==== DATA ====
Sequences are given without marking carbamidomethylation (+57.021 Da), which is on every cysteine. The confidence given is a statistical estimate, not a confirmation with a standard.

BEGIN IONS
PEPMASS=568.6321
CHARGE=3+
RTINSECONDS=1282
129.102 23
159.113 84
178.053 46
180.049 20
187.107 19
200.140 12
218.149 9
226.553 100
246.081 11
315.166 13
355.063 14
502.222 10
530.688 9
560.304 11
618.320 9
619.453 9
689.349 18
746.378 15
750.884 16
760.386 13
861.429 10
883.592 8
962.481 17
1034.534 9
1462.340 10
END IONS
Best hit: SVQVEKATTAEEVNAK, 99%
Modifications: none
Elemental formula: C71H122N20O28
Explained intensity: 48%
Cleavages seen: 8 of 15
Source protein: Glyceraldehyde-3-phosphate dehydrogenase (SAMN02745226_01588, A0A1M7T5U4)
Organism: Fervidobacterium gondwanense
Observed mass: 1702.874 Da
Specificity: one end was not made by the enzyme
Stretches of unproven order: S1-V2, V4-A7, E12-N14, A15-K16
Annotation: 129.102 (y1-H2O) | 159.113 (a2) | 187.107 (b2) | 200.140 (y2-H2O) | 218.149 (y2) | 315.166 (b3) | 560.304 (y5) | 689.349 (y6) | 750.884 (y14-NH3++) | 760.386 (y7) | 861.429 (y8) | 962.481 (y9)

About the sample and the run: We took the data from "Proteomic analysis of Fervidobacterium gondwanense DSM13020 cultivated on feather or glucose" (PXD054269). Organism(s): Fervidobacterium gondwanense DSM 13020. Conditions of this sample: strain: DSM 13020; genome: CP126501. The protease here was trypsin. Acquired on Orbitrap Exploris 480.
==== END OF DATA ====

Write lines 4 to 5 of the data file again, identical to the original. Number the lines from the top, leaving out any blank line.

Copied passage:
CHARGE=3+
RTINSECONDS=1282